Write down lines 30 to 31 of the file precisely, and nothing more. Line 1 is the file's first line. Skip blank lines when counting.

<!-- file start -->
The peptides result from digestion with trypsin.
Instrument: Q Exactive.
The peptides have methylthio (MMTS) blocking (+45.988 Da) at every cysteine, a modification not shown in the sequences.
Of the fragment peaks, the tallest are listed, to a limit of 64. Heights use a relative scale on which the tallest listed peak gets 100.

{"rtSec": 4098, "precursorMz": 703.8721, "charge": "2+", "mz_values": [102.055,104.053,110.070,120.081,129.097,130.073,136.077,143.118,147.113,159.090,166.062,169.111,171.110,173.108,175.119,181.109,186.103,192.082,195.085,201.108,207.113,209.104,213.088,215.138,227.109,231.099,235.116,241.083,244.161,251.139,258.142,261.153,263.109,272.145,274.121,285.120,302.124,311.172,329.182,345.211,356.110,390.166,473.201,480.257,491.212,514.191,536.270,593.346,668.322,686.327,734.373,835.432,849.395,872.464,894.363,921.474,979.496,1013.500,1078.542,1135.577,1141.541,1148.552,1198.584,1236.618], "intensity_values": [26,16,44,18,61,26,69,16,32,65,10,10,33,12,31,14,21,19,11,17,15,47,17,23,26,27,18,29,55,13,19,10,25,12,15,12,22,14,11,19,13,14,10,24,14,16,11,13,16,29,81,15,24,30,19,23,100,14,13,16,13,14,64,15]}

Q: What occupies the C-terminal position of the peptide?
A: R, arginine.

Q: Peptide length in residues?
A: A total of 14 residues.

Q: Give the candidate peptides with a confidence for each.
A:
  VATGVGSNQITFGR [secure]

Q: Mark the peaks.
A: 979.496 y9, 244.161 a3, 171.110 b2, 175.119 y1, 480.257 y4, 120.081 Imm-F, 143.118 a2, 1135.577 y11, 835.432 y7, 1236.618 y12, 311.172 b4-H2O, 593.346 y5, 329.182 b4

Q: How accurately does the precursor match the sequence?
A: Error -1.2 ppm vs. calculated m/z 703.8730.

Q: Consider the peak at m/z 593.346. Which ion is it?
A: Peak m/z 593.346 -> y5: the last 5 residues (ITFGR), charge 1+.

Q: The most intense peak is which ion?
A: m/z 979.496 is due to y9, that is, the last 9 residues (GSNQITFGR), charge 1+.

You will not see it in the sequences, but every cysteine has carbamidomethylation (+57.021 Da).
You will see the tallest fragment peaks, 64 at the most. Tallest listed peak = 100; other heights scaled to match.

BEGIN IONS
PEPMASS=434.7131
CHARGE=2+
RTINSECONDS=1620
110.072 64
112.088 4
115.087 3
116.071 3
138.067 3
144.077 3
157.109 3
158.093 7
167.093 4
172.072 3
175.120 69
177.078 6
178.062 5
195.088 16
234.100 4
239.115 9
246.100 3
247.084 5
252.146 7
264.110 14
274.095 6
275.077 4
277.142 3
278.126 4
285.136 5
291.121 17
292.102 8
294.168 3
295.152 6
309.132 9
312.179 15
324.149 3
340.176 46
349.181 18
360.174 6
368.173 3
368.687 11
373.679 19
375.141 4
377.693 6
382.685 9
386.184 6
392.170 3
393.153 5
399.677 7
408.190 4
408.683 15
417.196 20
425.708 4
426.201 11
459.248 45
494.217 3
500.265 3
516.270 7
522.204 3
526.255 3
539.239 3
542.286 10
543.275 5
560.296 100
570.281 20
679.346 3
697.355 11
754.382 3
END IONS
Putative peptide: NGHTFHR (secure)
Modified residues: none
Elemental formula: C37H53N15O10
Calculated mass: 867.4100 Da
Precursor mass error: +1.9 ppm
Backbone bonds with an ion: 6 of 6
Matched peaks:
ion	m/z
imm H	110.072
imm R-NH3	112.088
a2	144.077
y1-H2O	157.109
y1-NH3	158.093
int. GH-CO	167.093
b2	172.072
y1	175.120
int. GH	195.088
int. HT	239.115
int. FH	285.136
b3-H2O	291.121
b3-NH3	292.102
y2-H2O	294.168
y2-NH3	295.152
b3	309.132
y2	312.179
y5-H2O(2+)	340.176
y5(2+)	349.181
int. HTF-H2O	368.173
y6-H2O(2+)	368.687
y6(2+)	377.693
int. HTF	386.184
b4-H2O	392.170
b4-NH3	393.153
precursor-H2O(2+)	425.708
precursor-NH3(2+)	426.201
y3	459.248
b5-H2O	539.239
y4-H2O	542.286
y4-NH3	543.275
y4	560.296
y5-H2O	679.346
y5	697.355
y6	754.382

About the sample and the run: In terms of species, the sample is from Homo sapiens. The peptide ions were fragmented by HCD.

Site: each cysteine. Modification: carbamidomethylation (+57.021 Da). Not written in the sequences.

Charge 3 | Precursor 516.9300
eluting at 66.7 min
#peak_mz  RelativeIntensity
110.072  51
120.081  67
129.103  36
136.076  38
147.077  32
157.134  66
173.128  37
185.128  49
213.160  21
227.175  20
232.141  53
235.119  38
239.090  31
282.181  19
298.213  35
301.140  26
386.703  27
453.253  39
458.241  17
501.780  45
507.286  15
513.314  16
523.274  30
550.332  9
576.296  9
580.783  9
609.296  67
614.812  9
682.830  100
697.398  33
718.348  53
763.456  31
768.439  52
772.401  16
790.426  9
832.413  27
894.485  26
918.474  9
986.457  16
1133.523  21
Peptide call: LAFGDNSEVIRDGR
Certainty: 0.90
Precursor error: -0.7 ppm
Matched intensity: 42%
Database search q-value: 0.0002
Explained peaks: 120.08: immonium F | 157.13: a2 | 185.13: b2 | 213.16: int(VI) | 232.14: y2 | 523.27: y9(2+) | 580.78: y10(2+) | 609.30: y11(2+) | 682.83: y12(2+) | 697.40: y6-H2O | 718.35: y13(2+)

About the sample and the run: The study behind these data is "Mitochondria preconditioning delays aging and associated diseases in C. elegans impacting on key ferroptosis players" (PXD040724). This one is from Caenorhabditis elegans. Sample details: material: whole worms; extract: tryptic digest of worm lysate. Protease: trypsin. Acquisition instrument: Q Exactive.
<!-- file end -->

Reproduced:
116.071 3
138.067 3